Consider SMCR implications (control and supervision).
Taxonomy Regulation (2018/0178(COD))
Comes into force on 12 July 2020.
Level 2 measures/technical input awaited.
Phased implementation expected (end 2021/2022).
Establishes an EU-wide classification system or taxonomy of environmentally sustainable activities. Assessment against 6 environmental objectives eg climate change mitigation. Imposes supplemental disclosure obligations on fund
managers eg a statement of whether or not a financial product has an environmental-sustainable investment objective (and if so, to what extent the criteria are met). Required updates to pre-contractual documentation and periodic
reports for ESG-focused products.
Main impact on firms where products made available have an environmentally sustainable investment objective, or promotes environmental characteristics. However, all managers will at least need to make a negative disclosure to confirm
that all out-of-scope financial products are out of scope.Start to prepare additional disclosures/update documentation for those funds and accounts in scope.
EU proposed delegated legislation
Delegated Regulation integrating sustainability into operating conditions for MiFID investment firms
Delegated Directive integrating sustainability into product governance obligations
Draft Delegated Regulation and Directive published on 8 June 2020 and open for feedback until 6 July 2020.For the Regulation, to apply 12 months after coming into force.
For the Directive, a transitional period of 12 months will apply.
Firms to carry out a mandatory assessment of sustainability preferences of their clients and take these into account when selecting financial products to be offered.
Firms to prepare a report explaining how the recommendation meets a retail client’s investment objectives, risk profile, capacity for loss bearing and sustainability preferences.
MiFID firms are also required to integrate sustainability preferences into the product oversight and governance process.
Impacts MiFID II and IDD suitability testing.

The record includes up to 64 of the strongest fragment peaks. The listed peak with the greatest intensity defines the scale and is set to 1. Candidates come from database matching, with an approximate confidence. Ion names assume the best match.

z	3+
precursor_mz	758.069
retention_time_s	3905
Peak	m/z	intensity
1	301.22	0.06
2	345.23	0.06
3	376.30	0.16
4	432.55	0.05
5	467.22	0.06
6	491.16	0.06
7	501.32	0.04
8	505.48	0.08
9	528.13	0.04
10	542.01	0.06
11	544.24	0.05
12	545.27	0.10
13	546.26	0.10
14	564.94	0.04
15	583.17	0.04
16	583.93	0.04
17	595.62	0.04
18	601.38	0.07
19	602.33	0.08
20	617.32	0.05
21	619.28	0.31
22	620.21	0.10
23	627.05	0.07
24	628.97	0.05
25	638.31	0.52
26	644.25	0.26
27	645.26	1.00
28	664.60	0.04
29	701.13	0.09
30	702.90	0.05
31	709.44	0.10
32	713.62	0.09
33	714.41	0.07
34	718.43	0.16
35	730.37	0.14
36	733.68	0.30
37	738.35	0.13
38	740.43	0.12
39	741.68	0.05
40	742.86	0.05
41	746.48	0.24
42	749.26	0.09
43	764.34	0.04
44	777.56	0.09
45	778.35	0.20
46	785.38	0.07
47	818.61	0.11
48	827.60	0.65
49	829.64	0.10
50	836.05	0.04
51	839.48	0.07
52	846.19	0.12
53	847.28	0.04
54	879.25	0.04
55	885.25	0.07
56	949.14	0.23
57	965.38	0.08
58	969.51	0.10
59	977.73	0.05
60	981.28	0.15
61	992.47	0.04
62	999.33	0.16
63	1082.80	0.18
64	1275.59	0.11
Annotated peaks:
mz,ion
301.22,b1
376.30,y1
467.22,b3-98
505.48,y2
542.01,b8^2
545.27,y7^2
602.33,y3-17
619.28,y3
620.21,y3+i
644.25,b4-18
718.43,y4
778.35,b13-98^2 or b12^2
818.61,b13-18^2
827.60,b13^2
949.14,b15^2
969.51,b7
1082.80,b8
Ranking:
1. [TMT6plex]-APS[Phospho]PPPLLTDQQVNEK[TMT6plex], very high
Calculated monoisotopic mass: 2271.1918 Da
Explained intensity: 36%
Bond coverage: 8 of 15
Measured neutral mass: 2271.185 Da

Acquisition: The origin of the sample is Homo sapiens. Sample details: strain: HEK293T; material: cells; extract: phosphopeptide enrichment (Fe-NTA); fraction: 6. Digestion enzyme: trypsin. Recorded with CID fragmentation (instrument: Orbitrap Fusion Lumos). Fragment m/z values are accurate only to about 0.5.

Firms will have to assess an investor’s investment objectives, time horizon and individual circumstances before asking for their potential sustainability preferences.
Firms to distinguish between products that promote
ESG characteristics and those that pursue sustainable investment objectives.
Additional Level 2 delegated acts re sustainability risks and factors to be taken into account for MiFID, AIFMD and UCITS regimes
Draft Regulations and Delegated Directive published on 8 June 2020 and open for feedback until 6 July 2020.
Timing as above for other proposed delegated legislation.
To ensure that sustainability risks and sustainability factors are integrated within a manager’s organisational, operating, risk management and product governance processes. For instance: AIFMs to take into account sustainability
risks and adverse impacts of investment decisions on sustainability factors in their DD policies and processes; and AIFMs to have the necessary resources and expertise for the effective integration of sustainability risks.
See under Disclosure Regulation above.
Consider also conflicts relating to integration of sustainability risks (eg from remuneration or personal transactions of relevant staff, that could give rise to greenwashing, mis-selling or misrepresentation of investment strategies
and conflicts of interest between different AIFs managed by the same AIFM).
UK proposals on governance of climate decision-makingUK proposals on governance of climate decision-making Financial Conduct Authority’s (FCA’s) work plan on climate change and green finance (as set out in its
Consultation Paper on new climate-related disclosures for large asset owners and listed issuers)
To be implemented for accounting periods beginning on or after 1 January 2021 (therefore applying to reports published in 2022) on a ‘comply or explain’ basis.
These proposals are aligned with the Taskforce for Climate-related Financial Disclosures’ (TCFD) recommendations.
The FCA is separately considering how best to enhance climate-related disclosures by regulated financial services firms.
Pending further legislative outcomes in this area, the FCA encourages in-scope asset managers and life insurers to voluntarily make disclosures in line with the TCFD’s framework for asset managers, alongside their disclosure
and reporting obligations in their capacity as issuers.